A Chance at Normal Life for Children with Rare Diseases

Paul Harmatz, MD, with young patient, Amro.
Paul Harmatz, MD, with young patient, Amro, who receives weekly Naglazyme therapy for MPS VI at Children's Hospital & Research Center Oakland.
April 09, 2012

By Steve Tokar

It was a diagnosis that was no less devastating for being extremely rare: halfway around the world, a couple learned that their baby had mucopolysaccharidosis (MPS) type VI—a disease affecting roughly two thousand people on the planet.

Left untreated, the child would face a life complicated by abnormal skeletal development, movement limitations, heart valve malfunction, lung disease, vision problems, hearing abnormalities, and likely die before reaching adulthood.

Meanwhile, at Children’s Hospital and Research Center Oakland, Paul Harmatz, MD, Associate Director of Pediatric Clinical Research Center, was recruiting patients worldwide for a clinical trial of Naglazyme (also known as Galsulfase), a therapy for MPS VI developed by BioMarin Pharmaceutical Inc. in northern California.

Some patients and families must travel across the country to receive the therapy. These logistical burdens would be difficult to address without the support of CTSI.
Paul Harmatz, MD, Associate Director of Pediatric Clinical Research Center, Children’s Hospital and Research Center Oakland

The child met the criteria for the trial, designed to test the safety and effectiveness of starting the drug in infancy. Today, five years later, he has passed his walking, growth, and vision tests, and continues to receive weekly infusions of Naglazyme, which has now been approved for use by the FDA.

MPS in its various forms—there are seven types altogether—is one of a number of so-called lysosomal storage diseases (LSDs). “These diseases are genetic,” Harmatz explains. “An enzyme is missing that normally enables cells to break down stored material that has accumulated in the lysosome,” a sort of cellular recycling center.

Individually, these lysosomal storage diseases occur rarely, but as a group, they affect about one in 5,000 to one in 10,000 people—or about the same rate as cystic fibrosis, according to Harmatz. Treatment often involves replacing the missing enzyme with a manufactured enzyme that is given intravenously.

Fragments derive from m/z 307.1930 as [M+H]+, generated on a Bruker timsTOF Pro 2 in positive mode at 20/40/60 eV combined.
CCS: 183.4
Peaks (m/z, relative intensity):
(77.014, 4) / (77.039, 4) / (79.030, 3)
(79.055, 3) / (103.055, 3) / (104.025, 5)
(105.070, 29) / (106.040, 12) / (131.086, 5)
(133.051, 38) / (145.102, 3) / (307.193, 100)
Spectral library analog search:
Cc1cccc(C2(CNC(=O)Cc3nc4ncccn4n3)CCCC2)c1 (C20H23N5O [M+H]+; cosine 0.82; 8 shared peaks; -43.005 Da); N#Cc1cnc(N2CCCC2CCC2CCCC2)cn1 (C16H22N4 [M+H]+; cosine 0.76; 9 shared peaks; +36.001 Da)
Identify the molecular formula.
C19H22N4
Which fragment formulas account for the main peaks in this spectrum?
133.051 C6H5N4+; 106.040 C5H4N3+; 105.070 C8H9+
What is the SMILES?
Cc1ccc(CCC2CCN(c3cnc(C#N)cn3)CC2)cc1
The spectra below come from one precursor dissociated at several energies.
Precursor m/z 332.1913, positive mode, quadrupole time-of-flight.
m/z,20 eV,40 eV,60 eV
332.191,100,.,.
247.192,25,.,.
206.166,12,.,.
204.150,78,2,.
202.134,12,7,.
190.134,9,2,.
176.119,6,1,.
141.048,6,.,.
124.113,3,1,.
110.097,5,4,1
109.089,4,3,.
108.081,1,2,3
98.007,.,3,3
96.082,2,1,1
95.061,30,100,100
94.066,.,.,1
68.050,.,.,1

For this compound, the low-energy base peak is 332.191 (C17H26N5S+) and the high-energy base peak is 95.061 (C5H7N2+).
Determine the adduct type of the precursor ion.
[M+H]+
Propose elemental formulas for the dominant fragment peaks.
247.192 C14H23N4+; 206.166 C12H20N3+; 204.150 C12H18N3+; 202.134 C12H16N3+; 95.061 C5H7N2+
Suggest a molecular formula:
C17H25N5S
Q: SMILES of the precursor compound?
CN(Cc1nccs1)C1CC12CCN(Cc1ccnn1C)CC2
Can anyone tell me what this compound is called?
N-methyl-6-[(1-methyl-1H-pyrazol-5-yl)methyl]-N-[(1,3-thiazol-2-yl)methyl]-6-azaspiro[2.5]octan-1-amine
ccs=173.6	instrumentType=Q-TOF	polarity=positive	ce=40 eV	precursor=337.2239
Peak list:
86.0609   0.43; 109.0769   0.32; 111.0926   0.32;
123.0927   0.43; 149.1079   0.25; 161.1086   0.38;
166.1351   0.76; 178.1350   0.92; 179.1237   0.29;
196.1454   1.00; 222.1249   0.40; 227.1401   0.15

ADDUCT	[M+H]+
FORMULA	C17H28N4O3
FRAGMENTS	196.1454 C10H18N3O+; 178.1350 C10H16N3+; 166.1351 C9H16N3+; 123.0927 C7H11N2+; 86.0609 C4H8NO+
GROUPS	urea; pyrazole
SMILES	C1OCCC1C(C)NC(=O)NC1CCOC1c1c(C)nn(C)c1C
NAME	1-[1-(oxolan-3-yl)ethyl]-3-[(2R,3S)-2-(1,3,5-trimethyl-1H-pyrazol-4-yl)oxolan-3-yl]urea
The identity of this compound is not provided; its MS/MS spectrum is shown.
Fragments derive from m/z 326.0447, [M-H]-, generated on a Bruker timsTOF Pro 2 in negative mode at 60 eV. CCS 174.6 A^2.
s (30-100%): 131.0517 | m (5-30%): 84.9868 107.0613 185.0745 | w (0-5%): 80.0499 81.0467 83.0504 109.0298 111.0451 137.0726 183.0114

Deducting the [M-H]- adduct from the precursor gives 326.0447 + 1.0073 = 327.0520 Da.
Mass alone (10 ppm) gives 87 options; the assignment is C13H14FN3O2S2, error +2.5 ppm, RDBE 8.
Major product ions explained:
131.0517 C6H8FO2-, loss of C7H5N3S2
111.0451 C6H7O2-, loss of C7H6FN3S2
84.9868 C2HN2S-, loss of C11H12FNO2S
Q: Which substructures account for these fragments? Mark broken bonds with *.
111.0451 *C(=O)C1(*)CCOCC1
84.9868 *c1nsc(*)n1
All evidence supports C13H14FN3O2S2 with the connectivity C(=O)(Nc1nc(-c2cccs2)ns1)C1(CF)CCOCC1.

Enzyme replacement “has been very successful” for some MPS diseases, according to Harmatz, “filling a critical gap between no therapy at all and gene therapy that may be available someday.”

“The earlier in a patient’s life that treatment is started, the more effective it is and the identification of affected infants by newborn screening will be key. Although we’re not yet able to treat some of the skeletal abnormalities as effectively if we start late, we still see significant improvements in growth, endurance, joint range of motion, and respiratory function.”

Harmatz notes that Children’s Hospital & Research Center Oakland has become a leading institution in clinical trials of MPS medications. Presently, the hospital is involved in 7 MPS-related clinical trials.

“Many of these studies are challenging, as the patients receive the experimental therapy during a six- to seven-hour infusion every week over one to two years,” says Harmatz.

“Some patients and families must travel across the country to receive the therapy. These logistical burdens would be difficult to address without the support of the Clinical Research Services” offered through UCSF’s Clinical and Translational Science Institute (CTSI)

CTSI is a member of the National Institutes of Health-funded Clinical and Translational Science Awards (CTSA) network focusing on accelerating research to improve health. The Institute provides services for researchers at every stage, and promotes online collaboration and networking through UCSF Profiles.

 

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